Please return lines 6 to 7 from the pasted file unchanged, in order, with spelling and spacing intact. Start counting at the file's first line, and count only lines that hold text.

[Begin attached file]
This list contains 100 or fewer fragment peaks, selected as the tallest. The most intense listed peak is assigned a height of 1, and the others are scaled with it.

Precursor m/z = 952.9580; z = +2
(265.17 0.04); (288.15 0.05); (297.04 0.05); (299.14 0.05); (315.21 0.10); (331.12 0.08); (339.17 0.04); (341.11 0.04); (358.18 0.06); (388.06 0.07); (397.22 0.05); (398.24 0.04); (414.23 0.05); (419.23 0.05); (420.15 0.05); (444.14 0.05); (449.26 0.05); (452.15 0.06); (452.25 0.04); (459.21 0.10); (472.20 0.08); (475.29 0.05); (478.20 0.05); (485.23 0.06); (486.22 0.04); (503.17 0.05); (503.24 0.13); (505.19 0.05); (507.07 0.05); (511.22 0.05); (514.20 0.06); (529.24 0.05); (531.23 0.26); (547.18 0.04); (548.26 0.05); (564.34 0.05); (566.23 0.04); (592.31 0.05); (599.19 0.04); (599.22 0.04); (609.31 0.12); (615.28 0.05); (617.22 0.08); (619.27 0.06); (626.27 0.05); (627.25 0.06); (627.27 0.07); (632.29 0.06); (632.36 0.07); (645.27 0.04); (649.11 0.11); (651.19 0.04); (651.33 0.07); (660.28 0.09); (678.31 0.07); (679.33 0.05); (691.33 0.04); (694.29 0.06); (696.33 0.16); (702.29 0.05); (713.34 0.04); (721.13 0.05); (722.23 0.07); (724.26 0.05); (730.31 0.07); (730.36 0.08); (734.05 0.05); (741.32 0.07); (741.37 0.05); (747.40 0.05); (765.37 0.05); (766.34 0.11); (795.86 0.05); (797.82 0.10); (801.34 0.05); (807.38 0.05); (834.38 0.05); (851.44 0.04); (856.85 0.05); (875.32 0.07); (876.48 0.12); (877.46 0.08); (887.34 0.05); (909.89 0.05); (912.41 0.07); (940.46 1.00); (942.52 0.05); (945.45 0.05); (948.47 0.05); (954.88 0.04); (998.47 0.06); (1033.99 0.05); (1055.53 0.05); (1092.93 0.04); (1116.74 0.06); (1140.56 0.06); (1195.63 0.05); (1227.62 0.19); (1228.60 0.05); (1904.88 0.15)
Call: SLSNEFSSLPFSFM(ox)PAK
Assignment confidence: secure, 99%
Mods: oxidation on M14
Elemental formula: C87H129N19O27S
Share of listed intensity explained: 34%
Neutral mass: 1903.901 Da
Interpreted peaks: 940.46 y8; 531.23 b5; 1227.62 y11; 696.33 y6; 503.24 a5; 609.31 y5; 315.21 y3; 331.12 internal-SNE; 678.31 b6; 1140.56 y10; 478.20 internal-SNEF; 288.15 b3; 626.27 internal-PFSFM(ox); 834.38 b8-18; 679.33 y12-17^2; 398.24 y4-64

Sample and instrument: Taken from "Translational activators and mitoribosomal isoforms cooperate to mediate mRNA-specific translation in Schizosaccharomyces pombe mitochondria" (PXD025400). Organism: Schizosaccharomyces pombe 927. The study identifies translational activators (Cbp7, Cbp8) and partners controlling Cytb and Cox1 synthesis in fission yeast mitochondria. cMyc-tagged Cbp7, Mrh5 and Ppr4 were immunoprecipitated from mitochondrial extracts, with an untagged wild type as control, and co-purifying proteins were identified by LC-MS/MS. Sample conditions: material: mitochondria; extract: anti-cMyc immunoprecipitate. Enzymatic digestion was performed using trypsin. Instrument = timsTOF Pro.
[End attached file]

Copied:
Mods: oxidation on M14
Elemental formula: C87H129N19O27S